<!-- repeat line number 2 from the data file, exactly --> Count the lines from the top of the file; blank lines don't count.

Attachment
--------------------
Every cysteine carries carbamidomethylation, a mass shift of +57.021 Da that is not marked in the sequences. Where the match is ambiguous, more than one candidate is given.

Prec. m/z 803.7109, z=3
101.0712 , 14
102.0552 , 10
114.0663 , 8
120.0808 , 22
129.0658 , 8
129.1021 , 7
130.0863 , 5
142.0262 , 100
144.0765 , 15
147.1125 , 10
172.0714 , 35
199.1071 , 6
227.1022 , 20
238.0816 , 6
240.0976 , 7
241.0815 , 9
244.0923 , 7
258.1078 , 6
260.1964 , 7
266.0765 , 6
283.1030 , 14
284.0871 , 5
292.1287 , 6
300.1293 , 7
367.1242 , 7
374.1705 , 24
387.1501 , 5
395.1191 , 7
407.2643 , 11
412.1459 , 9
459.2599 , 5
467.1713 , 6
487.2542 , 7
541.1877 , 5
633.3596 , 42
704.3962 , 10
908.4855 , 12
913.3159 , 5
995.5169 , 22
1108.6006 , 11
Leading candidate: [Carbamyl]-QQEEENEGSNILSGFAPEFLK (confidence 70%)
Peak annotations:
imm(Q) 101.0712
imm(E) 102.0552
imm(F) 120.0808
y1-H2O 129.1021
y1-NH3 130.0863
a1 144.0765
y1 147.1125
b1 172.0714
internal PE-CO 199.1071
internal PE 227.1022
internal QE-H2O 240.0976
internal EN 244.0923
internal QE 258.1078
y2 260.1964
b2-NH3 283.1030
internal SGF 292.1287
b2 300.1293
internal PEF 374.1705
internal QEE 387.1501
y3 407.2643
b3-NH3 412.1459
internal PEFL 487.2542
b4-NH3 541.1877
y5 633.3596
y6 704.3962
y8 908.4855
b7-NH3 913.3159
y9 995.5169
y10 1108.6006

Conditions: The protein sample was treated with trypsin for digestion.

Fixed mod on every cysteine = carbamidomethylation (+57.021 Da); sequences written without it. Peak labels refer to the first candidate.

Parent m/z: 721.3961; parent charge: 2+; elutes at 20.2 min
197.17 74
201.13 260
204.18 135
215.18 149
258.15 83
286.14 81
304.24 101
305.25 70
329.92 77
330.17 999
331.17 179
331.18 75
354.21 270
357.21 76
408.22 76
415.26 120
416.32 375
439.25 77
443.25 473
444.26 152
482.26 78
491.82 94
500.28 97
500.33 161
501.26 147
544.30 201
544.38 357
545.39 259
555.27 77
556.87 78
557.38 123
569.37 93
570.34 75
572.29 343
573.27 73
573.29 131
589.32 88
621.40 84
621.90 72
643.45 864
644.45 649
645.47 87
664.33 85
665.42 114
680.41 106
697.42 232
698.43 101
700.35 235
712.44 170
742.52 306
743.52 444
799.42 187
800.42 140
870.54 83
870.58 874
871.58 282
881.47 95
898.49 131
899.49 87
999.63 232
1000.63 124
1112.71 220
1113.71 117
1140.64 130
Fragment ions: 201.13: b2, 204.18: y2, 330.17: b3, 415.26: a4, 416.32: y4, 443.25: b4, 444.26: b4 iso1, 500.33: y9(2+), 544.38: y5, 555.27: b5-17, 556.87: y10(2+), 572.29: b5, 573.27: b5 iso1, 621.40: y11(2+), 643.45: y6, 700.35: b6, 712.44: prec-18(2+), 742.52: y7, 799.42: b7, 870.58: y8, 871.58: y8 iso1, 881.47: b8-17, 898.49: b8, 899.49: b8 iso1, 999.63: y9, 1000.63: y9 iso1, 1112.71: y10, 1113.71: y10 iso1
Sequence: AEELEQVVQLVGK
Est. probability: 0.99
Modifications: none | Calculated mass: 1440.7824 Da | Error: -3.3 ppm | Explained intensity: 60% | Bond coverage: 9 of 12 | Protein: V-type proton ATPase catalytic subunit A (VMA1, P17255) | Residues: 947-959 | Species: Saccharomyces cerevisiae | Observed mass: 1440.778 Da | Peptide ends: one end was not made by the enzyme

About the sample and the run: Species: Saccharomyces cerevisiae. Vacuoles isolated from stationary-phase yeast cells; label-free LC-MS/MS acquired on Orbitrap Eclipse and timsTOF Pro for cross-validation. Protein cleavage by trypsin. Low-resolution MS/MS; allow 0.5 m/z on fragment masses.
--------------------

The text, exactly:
Prec. m/z 803.7109, z=3